# exit
# reboot 

Register the OpenBSD EFI bootloader

A great help was found on reddit , believe it nor not :p Thanks a lot u/reinis_m!

When back on Windows, run a Command Prompt as Administrator. And issue a few magic spells:

› bcdedit /copy "{bootmgr}" /d "OpenBSD"
L'entrée a été correctement copiée dans {xxxxxxxx-xxxx-xxxx-xxxx-xxxxxxxxxxxx}.

› bcdedit /set "{xxxxxxxx-xxxx-xxxx-xxxx-xxxxxxxxxxxx}" path \EFI\OpenBSD\BOOTX64.EFI
L'opération a réussi.

› bcdedit /set "{fwbootmgr}" displayorder "{xxxxxxxx-xxxx-xxxx-xxxx-xxxxxxxxxxxx}" /addfirst
L'opération a réussi.

Now, we can reboot and see the OpenBSD bootloader starting automatically.

On the ThinkPad, hit <F12> to access the Boot Menu. From there, select OpenBSD or Windows to boot the one you want :) You can probably do better within Windows. You can also install something like rEFInd. I am going to use Grub, from the Slackware installation.

Install Slackware Linux

I’ll be using Slackware Linux 15.0, because I like -STABLE stuff. On that particular X1 Carbon, the provided 5.x Linux kernel does not expose the video card properly. The console works but there is no DRM driver attached. So I’ll be using the 6.x Linux kernel that ships in -CURRENT. So far, this seems to be enough.

Once the Slackware installation image has booted, setup the keyboard layout and log in as root.

The disk layout has to be done before launching the setup. I basically went for a setup like this . This only difference is that I don’t encrypt the /boot partition. I know that this leads to endless discussions online. But my point are:

That being said, the setup goes:

# cfdisk /dev/nvme0n1

# cryptsetup -y luksFormat /dev/nvme0n1p7 
# cryptsetup luksOpen /dev/nvme0n1p7 tatooine
vgcreate slacker /dev/mapper/tatooine
lvcreate -L 20G      -n swap slacker
lvcreate -L 128G     -n root slacker
lvcreate -l 100%FREE -n home slacker

# mkswap /dev/slacker/swap
# setup
• Please select the media from which to install Slackware Linux
# umount /mnt/boot/efi
# mount -t vfat /dev/nvme0n1p1 /mnt/boot/efi

The umount / mount steps are needed so that the EFI is installed on the disk and not on the Ventoy virtual USB stick.

When asked to install a bootloader, kindly refuse.

• Skip making a USB boot stick
• Skip installing LILO
• Do not install ELILO
• Exit Slackware Linux Setup
• Slackware Linux Setup is complete, open a Shell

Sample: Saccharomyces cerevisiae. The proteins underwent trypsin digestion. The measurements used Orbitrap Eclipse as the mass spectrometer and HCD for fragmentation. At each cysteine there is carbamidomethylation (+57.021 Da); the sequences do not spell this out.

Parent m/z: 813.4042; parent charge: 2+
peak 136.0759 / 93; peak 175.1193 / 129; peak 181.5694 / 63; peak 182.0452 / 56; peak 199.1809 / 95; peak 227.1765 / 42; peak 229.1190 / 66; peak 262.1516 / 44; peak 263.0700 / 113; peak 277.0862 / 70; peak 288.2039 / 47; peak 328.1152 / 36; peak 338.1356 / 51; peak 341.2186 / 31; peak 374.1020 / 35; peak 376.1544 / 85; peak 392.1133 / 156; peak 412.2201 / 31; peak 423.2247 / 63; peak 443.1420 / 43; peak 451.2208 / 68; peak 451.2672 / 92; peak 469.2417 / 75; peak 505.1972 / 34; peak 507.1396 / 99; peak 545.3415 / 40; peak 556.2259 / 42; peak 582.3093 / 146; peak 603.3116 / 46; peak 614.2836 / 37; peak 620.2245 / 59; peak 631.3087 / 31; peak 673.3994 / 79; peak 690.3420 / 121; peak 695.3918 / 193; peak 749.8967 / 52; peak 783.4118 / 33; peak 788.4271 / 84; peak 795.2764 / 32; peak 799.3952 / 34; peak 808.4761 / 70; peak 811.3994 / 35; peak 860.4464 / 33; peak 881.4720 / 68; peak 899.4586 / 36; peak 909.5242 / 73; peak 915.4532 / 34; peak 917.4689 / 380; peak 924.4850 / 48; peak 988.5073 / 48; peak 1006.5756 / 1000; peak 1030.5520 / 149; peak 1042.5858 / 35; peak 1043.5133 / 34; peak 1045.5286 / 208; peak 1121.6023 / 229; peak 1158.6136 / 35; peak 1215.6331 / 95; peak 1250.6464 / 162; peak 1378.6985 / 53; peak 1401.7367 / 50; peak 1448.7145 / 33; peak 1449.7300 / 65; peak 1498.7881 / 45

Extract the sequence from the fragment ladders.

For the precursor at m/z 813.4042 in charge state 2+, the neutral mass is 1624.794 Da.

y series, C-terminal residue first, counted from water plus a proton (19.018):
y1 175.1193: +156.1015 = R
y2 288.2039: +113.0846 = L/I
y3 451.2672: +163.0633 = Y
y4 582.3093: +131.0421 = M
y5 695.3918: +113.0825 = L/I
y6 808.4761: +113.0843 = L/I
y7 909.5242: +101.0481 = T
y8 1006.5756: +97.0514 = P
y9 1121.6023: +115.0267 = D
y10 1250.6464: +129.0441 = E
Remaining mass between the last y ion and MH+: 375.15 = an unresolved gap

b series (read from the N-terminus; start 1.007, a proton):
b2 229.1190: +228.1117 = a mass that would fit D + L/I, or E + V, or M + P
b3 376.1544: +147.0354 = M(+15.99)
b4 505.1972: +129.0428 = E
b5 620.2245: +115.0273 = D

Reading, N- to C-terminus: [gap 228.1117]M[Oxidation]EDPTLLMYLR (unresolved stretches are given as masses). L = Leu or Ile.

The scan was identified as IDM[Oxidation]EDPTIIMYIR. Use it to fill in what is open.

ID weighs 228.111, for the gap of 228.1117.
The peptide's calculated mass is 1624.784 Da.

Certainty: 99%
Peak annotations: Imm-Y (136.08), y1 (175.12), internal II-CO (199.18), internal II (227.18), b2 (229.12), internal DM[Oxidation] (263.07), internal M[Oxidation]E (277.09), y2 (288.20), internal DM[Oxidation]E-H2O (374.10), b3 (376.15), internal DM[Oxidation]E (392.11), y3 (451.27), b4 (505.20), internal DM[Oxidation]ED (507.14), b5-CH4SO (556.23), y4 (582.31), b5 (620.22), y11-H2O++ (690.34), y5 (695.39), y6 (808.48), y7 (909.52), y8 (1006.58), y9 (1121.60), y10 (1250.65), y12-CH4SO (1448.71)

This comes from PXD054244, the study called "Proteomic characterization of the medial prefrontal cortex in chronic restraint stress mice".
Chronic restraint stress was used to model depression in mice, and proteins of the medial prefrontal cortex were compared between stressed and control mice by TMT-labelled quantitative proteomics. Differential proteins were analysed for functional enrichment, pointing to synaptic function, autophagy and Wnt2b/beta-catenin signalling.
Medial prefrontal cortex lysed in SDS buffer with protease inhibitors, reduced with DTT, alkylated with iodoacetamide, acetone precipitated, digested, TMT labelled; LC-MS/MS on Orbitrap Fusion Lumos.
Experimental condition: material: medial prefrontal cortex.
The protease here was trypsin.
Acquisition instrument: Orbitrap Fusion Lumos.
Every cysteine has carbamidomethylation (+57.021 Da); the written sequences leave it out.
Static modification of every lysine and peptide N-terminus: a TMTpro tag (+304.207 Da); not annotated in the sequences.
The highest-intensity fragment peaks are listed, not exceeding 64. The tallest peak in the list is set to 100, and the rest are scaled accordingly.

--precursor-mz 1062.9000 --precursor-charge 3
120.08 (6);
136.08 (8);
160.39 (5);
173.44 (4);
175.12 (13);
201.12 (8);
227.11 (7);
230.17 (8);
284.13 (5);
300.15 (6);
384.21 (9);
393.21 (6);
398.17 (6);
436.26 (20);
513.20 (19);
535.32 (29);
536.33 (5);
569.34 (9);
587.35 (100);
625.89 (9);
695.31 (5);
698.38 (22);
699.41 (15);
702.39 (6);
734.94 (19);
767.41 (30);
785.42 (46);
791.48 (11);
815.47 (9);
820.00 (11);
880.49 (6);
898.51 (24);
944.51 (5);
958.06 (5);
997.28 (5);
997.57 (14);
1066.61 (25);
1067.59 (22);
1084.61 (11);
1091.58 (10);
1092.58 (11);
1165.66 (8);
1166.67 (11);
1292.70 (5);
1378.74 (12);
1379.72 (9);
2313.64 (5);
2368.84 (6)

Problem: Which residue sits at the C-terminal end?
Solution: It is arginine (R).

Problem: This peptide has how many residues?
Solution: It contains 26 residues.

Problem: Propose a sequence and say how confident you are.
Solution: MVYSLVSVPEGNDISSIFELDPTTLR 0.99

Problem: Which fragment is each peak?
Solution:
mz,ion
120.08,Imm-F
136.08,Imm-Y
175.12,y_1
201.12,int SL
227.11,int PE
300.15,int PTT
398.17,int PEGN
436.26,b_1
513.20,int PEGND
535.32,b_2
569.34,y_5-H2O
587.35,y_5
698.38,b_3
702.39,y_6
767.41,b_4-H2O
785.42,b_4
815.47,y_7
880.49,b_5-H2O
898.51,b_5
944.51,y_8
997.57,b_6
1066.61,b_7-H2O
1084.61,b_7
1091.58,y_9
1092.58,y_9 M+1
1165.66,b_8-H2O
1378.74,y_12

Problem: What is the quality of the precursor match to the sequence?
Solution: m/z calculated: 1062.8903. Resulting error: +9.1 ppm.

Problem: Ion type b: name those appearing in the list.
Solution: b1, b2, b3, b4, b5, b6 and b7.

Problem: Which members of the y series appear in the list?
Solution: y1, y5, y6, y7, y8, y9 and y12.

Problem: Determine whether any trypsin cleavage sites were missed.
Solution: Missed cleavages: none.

Update Slackware

The installer image is quite old. I like to update the whole system before doing anything else:

# chroot /mnt

# nvi /etc/slackpkg/mirrors

# dhcpcd eth0
# slackpkg update
# slackpkg upgrade-all

The 6.1.42 kernel sources were build on another machine. Using upgradepkg gets them installed on this system. Then a custom initrd image is built.

# upgradepkg kernel-*-6.1.42*.txz
# $(/usr/share/mkinitrd/ -i -k 6.1.42 -r)

Install and configure Grub

The grub package belongs to the Slackware installation.
A few commands are required to actually use it. While we’re there, let’s installed a grub theme.

# grub-install /dev/nvme0n1

# mkdir /boot/grub/themes/thinkpad
# cd /boot/grub/themes/thinkpad
# wget -O - \ \
  | tar xf -
# wget -O icons/openbsd.png

# vi /etc/default/grub

# vi /etc/grub.d/40_custom
menuentry 'Microsoft Windows' --class windows {
  insmod part_gpt
  insmod fat
  search --no-floppy --fs-uuid --set=root xxxx-xxxx
  chainloader /efi/Microsoft/Boot/bootmgfw.efi

menuentry 'OpenBSD' --class openbsd {
  insmod part_gpt
  insmod fat
  search --no-floppy --set=root --file /EFI/OpenBSD/BOOTX64.EFI
  chainloader /EFI/OpenBSD/BOOTX64.EFI

# grub-mkconfig -o /boot/grub/grub.cfg

# exit
# reboot

The laptop would now reboot and display the Grub bootloader. There should be entries for all three installed OSes. BitLocker can now be enabled on Windows. During my testings, I changed the partitions sizes and this screwed up BitLocker. The solution is to use the Microsoft recover procedure, disable it and re-enable.

I hope this didn’t wrecked your laptop ;-)